Dr. Fadi Al-Daoud (Greenhouse Vegetable Specialist, Ontario Ministry of Agriculture, Food and Rural Affairs, Harrow, ON)
Dr. Xiuming Hao (Research Scientist, Agriculture and Agri-Food Canada, Harrow, ON)
Table of contents:
- What is CO2?
- CO2 Enrichment and Plant Physiology
- CO2 Enrichment and High Light and Heat
- So, is CO2 enrichment always a good idea?
When exposed to light, plants grow by converting carbon dioxide (CO2) and water into sugar and oxygen; this is a simple way to view photosynthesis. About half of the amount of CO2 that is fixed by plants during photosynthesis is released back into the atmosphere during respiration. This input and output of CO2 is a passive process that happens by diffusion through the leaf stomata where open stomata will facilitate this exchange and closed stomata will hinder it.
Pre-industrial levels of atmospheric CO2 gas were around 280 parts per million (ppm), but today’s levels are around 400 ppm. Atmospheric levels of CO2 gas also fluctuate with the seasons. They increase with warmer spring weather that promotes aerobic activity to breakdown dead organic material, and they peak in early summer when vegetation is in full bloom undergoing photosynthesis and consuming CO2. The consumption of CO2 continues as the growing season progresses until the atmospheric levels reach a low at the end of the season. The cycle begins again with the breakdown of dead organic matter in autumn and winter which releases CO2 back into the atmosphere.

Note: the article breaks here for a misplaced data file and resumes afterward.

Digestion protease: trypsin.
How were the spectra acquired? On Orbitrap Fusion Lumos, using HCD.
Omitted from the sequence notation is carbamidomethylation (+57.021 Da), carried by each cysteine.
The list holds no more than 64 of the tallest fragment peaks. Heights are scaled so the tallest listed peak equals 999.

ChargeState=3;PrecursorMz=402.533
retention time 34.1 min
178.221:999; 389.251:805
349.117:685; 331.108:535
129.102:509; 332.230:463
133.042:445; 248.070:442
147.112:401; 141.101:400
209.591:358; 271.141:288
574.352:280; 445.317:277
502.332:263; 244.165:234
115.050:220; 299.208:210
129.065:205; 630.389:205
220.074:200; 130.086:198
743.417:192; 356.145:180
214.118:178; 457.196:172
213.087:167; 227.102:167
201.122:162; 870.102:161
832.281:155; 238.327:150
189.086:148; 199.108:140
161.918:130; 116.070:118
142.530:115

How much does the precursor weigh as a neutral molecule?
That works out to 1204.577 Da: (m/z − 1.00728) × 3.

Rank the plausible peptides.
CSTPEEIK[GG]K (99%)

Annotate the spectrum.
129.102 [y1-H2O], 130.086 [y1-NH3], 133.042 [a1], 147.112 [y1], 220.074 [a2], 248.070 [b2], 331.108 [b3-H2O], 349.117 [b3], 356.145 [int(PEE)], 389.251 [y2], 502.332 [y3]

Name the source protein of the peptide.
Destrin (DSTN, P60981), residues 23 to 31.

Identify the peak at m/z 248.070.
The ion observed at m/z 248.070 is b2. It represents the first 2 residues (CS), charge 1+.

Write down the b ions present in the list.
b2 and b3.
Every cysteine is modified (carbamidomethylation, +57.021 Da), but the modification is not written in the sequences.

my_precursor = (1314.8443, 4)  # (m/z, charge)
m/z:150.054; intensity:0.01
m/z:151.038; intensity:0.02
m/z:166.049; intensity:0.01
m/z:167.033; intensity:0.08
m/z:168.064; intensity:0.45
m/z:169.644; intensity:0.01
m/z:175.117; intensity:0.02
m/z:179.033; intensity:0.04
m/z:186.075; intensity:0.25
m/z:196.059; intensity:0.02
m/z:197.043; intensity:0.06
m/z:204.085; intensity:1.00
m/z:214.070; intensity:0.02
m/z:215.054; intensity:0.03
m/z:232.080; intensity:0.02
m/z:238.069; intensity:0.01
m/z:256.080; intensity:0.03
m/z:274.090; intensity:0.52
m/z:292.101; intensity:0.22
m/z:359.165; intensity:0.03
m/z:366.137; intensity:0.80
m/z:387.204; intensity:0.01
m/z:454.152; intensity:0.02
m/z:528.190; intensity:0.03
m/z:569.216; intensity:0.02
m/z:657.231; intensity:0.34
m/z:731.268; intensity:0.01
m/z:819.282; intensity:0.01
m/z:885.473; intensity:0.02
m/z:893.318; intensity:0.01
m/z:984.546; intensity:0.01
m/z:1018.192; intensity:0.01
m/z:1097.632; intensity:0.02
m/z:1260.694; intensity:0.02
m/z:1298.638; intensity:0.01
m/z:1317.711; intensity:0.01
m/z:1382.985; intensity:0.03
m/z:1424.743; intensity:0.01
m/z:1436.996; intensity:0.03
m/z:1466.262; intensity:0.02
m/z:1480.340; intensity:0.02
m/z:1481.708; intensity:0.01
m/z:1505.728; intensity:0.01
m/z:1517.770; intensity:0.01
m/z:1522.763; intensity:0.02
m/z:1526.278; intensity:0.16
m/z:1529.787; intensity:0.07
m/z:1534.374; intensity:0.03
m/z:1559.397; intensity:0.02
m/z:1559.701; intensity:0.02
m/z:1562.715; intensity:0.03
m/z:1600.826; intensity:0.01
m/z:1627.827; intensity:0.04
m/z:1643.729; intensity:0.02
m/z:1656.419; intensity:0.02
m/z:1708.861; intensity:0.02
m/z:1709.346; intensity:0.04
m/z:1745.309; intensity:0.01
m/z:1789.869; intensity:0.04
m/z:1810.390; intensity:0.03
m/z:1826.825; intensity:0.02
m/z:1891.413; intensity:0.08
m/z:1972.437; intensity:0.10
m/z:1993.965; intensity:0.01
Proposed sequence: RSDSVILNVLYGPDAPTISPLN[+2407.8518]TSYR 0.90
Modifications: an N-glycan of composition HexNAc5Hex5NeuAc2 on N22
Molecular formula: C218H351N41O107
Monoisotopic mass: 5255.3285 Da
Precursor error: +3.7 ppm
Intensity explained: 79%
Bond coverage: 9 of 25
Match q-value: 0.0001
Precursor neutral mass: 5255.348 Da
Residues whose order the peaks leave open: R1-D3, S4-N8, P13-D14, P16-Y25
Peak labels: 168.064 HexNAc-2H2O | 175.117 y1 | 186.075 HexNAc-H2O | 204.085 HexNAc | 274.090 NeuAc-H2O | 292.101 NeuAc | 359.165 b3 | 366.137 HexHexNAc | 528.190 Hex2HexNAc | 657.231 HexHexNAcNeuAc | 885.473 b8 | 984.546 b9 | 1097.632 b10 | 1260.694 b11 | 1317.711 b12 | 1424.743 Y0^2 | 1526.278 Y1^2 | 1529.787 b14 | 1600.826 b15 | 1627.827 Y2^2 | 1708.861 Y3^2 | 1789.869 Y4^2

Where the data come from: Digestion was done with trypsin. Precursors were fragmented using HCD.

Theoretically, if CO2 is required for photosynthesis and CO2 levels are increased so too should the rate of photosynthesis, plant growth and food production. But is it possible to have too much of a good thing when it comes to CO2 and its effect on plants? And how do plants respond to CO2 enrichment under different environmental conditions?
This article aims to answer these questions by providing the latest scientific data on the effect of CO2 enrichment on plant growth and physiology, and its interaction with temperature, heat, and nutrition.
What is CO2?
CO2 is composed of one carbon (C) and two oxygen (O) atoms. It is a colourless and odourless gas at room temperature, but under higher pressure CO2 gas is converted into liquid. Solid CO2, better known as dry ice, is produced under high pressure and low temperatures. CO2 gas is soluble in water where it forms a weak acid known as carbonic acid (H2CO3). It is more dense than dry air, and it is transparent to visible light. However, CO2 gas absorbs and reemits infrared radiation. This allows it to trap heat and act as a greenhouse gas.
CO2 Enrichment and Plant Physiology